Design and Development Empathy – Covidence Case Study

Matt Shanks

Matt Shanks

Principal Product Designer & Author/Illustrator for children. I'm out to improve the quality of life for everyone who uses the things that I make.

It’s been interesting to watch the ways in which software companies are trying to bridge the conceptual and language gaps of designers and developers. There are frameworks, design systems, collaboration tools and so on that are ‘trying to connect designers and developers in a better way’. And, whilst I use these tools regularly, none of them come close to doing the actual work of listening and understanding the needs of ‘the other’, and working together to get shit done.

Designers vs Developers is the not the right way to frame things

There are way too many articles and thought-pieces that keep pointing out the biological, contextual, social, and cognitive differences between designers and developers. But, at Cogent, and, more specifically, on a very recent project, we’re talking about things differently. Yes, it is important to acknowledge the differences, but there’s also space for acknowledging what’s common – the outcome that we’re both working to achieve, together.

No-code tools are a solution to some problems, but not the main one

Ever since development became a bit too complicated for one person to do both (yes, web designers used to code and do the design work), we’ve had ‘prototyping tools’. One of the most ubiquitous in the early stages of my design career was Axure. The powerful but complicated and convoluted way to ‘make and test something without a dev’. I have personally spent a huge portion of my working career in Axure making very powerful but fake, throwaway experiences. I’ve used variables, if/else statements, for loops and so on, with the express purpose of mimicing what a good front-end developer could’ve made in 1/3 of the time.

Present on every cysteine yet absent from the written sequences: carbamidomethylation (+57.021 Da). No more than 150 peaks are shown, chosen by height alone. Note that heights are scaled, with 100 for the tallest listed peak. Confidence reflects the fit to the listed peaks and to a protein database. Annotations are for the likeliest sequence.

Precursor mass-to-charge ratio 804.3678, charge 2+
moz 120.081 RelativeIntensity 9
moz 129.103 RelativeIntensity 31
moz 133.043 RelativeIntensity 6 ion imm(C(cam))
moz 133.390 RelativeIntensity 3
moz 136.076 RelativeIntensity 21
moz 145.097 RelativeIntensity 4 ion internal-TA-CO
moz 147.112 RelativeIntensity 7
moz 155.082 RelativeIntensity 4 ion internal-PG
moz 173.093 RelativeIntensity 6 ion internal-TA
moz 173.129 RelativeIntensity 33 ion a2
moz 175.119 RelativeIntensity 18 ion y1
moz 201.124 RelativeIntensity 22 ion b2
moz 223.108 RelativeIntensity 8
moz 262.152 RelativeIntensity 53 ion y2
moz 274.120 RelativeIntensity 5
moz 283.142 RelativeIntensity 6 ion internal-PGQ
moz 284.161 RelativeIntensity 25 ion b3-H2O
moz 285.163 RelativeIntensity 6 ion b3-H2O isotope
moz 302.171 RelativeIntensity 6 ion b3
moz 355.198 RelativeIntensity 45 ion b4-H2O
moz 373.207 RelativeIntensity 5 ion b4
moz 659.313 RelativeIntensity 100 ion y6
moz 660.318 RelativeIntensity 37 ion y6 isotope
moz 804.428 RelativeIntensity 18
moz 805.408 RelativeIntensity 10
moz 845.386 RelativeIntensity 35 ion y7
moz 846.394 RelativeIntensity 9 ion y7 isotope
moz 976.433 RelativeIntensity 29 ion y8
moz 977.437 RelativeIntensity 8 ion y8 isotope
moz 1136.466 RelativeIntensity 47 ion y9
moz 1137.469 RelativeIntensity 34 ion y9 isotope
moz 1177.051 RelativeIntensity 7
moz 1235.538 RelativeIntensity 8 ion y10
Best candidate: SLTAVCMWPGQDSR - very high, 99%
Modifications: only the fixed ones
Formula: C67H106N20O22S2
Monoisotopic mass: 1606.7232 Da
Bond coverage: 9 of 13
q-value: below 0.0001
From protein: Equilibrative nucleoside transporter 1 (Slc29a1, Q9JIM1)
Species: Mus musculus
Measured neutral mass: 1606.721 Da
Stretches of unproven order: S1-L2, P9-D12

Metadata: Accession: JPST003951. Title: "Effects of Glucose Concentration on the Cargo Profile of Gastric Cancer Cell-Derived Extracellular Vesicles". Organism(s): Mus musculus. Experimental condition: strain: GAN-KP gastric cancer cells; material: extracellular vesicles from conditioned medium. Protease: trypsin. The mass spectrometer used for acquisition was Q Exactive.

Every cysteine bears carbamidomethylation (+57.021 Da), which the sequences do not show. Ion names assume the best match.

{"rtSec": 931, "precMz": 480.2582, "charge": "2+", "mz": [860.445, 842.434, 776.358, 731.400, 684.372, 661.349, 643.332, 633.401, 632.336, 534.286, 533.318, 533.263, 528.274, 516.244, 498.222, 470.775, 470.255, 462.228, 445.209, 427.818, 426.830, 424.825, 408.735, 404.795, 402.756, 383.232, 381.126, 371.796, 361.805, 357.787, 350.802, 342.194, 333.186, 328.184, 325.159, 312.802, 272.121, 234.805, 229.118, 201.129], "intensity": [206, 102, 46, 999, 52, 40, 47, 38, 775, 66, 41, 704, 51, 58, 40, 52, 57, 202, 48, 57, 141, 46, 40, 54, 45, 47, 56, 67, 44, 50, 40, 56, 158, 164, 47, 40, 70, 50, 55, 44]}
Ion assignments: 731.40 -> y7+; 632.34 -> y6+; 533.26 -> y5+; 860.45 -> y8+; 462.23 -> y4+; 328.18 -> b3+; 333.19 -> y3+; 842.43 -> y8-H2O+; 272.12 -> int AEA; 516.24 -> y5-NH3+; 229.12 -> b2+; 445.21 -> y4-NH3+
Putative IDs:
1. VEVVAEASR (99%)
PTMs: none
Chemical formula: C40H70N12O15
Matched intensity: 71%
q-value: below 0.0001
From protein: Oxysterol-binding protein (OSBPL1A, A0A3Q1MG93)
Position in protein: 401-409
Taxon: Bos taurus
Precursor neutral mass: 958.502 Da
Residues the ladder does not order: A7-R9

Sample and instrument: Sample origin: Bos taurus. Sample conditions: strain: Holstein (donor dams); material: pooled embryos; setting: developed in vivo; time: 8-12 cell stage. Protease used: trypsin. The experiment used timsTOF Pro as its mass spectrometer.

And whilst Axure is still brilliant at keeping designer and developers apart, new no-code tools have entered as the ‘new wave’ approach to fill the gap. The problem with Axure prototypes is that once you answered the questions that the prototype was meant to answer, that prototype was discarded and it was up to the developer to build it all from scratch. No-code tools go part of the way to solving the ‘throwaway’ problem. Now, the time I spend making a prototype (or the ‘real thing’ in a no-code tool) isn’t wasted, because I can publish it, and learn from it – at least for a while. It’s got a longer lifespan than my Axure prototype but, the problem with no-code tools is that it’s still not the real thing. It’s still attempting to avoid what seems to be the industry taboo – designers and developers sitting together.

Covidence: A designer + developer case-study

At Cogent, we build teams and we build them well. What clients get when they get a Cogent team is a group of like-minded individuals who already know how to work with one another. It means we get up to speed and progress through storming → performing more quickly. So, when a Cogent team was deployed on Covidence, we thought we’d ratchet things up. Designers and developers sitting together, prototyping together, learning together, and – you guessed it – building together. We proved, very quickly, that software alternatives to sitting together mean sub-par outcomes in a less efficient time frame. Here’s how we did it.